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A Look At Voter Suppression Tactics Ahead Of The Election

MICHEL MARTIN, HOST:

For the last few years, a number of states have made aggressive efforts to purge voting rolls and to make more demands of people trying to register to vote, including demanding specific kinds of ID. Historically, these efforts have tended to disproportionately affect less affluent voters and voters of color. That's why civil rights activists and lawyers have called these campaigns of voter suppression.

We've called Kristen Clarke to talk about this. She is the president and executive director of the Lawyers' Committee for Civil Rights Under Law. That's a group that was founded at the request of then-President John F. Kennedy to marshal legal talent to challenge civil rights abuses. And she's here with us now to talk more about that work.

Kristen Clarke, welcome. Thanks for joining us.

KRISTEN CLARKE: Thank you so much for having me.

MARTIN: Well, when people think of voter suppression, they might think about what they remember from the '40s and '50s, like violence, people being threatened or even beaten if they tried to vote. And I think most people would say or believe that that doesn't happen anymore. So would you tell us as briefly as you can what you call voter suppression in 2020? What does that look like?

CLARKE: Yeah. Well, voter suppression is most certainly alive and well and has taken on a slightly different form. Today, we see suppression efforts in the form of purging of the rolls, moving polling sites to hostile locations, shutting down polling sites, making it harder for people to register to vote by imposing new 11th-hour requirements. And often, these efforts tend to impact and burden certain people more than others - Black voters, Latino voters, Native Americans, students and others.

MARTIN: Many people might not remember this, but in the 1980s, a consent decree blocked the Republican National Committee from posting armed off-duty law enforcement at polling stations in minority neighborhoods. It also prevented them from sending targeted mailings to African Americans about penalties for violating voting laws - mailings which were not sent to predominately white neighborhoods, it has to be said.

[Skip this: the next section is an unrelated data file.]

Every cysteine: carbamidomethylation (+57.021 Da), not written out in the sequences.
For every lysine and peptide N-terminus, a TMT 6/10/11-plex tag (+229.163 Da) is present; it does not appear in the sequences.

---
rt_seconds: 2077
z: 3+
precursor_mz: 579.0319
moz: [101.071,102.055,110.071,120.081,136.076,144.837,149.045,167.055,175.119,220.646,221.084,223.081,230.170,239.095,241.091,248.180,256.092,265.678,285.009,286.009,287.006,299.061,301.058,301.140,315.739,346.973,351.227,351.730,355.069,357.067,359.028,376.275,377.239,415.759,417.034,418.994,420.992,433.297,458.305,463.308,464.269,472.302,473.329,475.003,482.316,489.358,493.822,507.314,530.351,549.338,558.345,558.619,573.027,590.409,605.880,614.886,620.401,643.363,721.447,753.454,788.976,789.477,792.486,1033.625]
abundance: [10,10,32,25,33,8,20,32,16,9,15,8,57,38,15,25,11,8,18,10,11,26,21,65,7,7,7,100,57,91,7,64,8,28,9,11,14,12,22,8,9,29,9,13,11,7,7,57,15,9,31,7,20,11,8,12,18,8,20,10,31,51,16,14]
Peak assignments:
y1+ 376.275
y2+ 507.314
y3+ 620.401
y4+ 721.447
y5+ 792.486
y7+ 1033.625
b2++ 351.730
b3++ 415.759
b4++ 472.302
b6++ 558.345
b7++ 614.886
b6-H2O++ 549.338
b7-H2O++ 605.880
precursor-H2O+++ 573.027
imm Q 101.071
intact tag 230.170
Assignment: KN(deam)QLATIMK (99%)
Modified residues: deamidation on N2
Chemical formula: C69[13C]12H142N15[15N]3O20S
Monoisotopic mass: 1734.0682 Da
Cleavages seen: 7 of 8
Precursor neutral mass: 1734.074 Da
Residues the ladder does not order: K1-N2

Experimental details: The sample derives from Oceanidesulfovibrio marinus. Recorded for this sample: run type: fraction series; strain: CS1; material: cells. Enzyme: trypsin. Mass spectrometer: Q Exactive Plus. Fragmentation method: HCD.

That decree expired at the end of 2017 because the Democrats couldn't argue that this behavior had continued and that the Republicans had been in compliance. And so the judge said - allowed the order to expire. How much of a game-changer is this? Do you think the expiration of the consent decree is that relevant?

CLARKE: It is. That consent decree proved to be an important deterrent towards officials who often try these scare tactics aimed at discouraging and deterring people from coming out and participating. But we know historically that using law enforcement and calling law enforcement out to the polls has been a scare tactic largely aimed at voters of color.

MARTIN: Well, let's talk about that a minute, though. Why are you persuaded by that? Because you could see where other people might argue that given that there has been a lot of restiveness in the street - we've seen, you know, clashes between different groups and different communities over certain issues - I mean, what persuades you that this is actually meant to be intimidating as opposed to create a more orderly environment?

CLARKE: I'll tell you a story from not too long ago. Macon-Bibb County, Ga. - officials there sought to move a polling site from a majority-Black school to the local sheriff's office. And Black folks in that area spoke out immediately to say, look - this is not a place where people are going to be - you know, feel encouraged or feel that they can openly cast their ballot. Officials would not relent. And so we were able to go in and work with the community and got that site ultimately moved to a majority-Black church.

But it's kind of an old and familiar tactic. But the last thing that we want on Election Day is for voters to feel that they are under siege, that they are being surveilled and watched. We want polling sites to be open, free and fair environments where people can cast their ballots and have their voice heard.

MARTIN: Before we let you go, we're about seven weeks away from the election. How would you describe your priorities for these weeks going into the November election?

CLARKE: We're fighting in states that continue to use the pandemic as a reason to make it harder for people to vote. We've got suits in states that are saying that fear of the pandemic is not a reason to get access to an absentee ballot. We're fighting states that have premature deadlines by which voters have to return their absentee ballots. We're fighting states that are requiring voters in the middle of a pandemic to notarize their absentee ballot in order for it to count.

Between now and Election Day, we're working to tear down those barriers. With close to 200,000 Americans now dead from the pandemic, we just believe that people should not be forced to choose between their health and exercising the right to vote at this moment.

MARTIN: Kristen Clarke is the president and executive director of the Lawyers' Committee for Civil Rights Under Law.

Kristen Clarke, thanks so much for talking to us.

CLARKE: Thank you for having me. Transcript provided by NPR, Copyright NPR.